What is Resilience?
Resilience is the ability to find solutions in difficult situations. It can help us to manage stress, deal with change, and work through the harsh realities that life sometimes presents. Building resilience in children is about creating a culture and environment that supports them towards supporting themselves. Creating strong and independent thinkers might even help to reduce the over-diagnosis of mental health conditions, and over-prescribing of potentially damaging/addictive anti-depressants. In the current state of mental health awareness, never has there been a better time to promote the development of resilience in children, in order to support good mental heath in the years to come.
Building Resilience in Children
The 5 strategies for building resilience in children listed below describe some of the ways to improve a child’s ability to manage their emotions, difficult circumstances and challenges they may face. Other strategies for building resilience and self-confidence from a military perspective are listed here in a previous article, which may also be relevant.
1. Encourage Physical Activity
Exercise is an obvious place to begin building resilience/mental toughness in children as it can force individuals to operate, and pursue success, outside of their comfort zone. Physical activity provides challenges that can be equally as (if not more) mentally demanding as they are physically. This crossover between competitive sport and real life challenges can be seen as a valuable tool in the development of resilience. Challenges presented in sport can instil values of hard work and courage, encouraging individuals to overcome positions of (relative) adversity. The analogy that this provides for everyday life and it’s many trials and tribulations is invaluable. In this environment, children can learn to appreciate the value of their own hard work, and their ability to succeed if they are persistent in their approach.
2. Breed Independence
Decision-making, independent thought, critical thinking. All things that should be encouraged when building resilience in children. The ability to problem-solve can be a pre-determining factor of resilience, highlighting the importance of independence. Adults can assist the development of such independence in children by allowing the freedom of trial and error. As adults, we need not solve all of our children’s problems immediately, but rather let them solve them on their own where possible. It also helps to positively reinforce these problem-solving skills by giving praise, highlighting the effective skills that the child has demonstrated. In short, let kids make mistakes (within reason). AND let kids solve the problems arising from their mistakes. The perfect segue for our next point…
3. Teach Accountability
Accountability is pivotal to a resilient mindset. If you are in some way responsible for your decisions, responses and circumstances, than you have the power to change them. On the contrary, if you are led to believe that these things are out of your control, then resilience goes out the window along with accountability. You are powerless, and can only hope for your problems to disappear… Teaching young people to own both their successes and their failures is an important step towards building resilience in children. You did it, now you fix it. If you can’t fix it, you can seek assistance to help fix it. But what you don’t do, is give up and wait for a solution to appear. Mistakes have consequences, the same way inaction has consequences.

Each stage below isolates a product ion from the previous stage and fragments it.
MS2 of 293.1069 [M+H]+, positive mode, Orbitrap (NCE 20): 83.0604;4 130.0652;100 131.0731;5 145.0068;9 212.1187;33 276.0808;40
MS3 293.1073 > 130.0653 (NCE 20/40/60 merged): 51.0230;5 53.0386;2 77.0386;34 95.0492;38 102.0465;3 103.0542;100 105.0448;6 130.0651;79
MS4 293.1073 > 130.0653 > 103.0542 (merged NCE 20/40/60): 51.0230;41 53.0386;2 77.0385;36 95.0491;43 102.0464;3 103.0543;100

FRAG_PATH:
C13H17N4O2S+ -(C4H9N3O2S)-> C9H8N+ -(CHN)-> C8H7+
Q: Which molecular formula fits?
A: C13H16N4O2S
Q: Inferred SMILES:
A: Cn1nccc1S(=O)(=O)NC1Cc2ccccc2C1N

4. Talk About the Tough Things
This doesn’t mean that you need to sit your 6 year old down and tell them that you’re going to die one day, just like grandma did. However, there will be times throughout a child’s life when they are faced with some of the more harsh realities of life. It is important that adults help children to make sense of these difficult concepts, like death and dealing with loss, rather than avoiding them. But it’s not just life and death, its everything in between too. Whether you like it or not, children will be competing for jobs, partners, houses and all the rest. And nobody said it better than Mick Jagger… “You can’t always get what you want”. A concept that the toddlers of the world are currently struggling to understand. Stand your ground, parent!
5. Lead by Example
One of the most important considerations of a positive culture and environment is leadership. If you are able to demonstrate the above attributes, than the children who look up to you have a better chance of doing the same. Resilience is the product of many positive attributes. It’s more complicated than it seems, and so developing it takes many experiences and years of good practice. The understanding is developed over time, and solidified by the continued displays of resilience exemplified by the actions of a great leader. Before we begin building resilience in our children, we must first develop it ourselves.
Nothing happens overnight. Building resilience in children is something that should be practiced throughout childhood, and hopefully adopted by the child as they transition into adulthood. Creating an environment for your child that is conducive of a resilient mindset is the first step towards fostering a generation of independent and empowered problem-solvers. Be sure to head over to our article on expert fatherhood tips as well, for more info on the importance of parental leadership. Thanks for reading!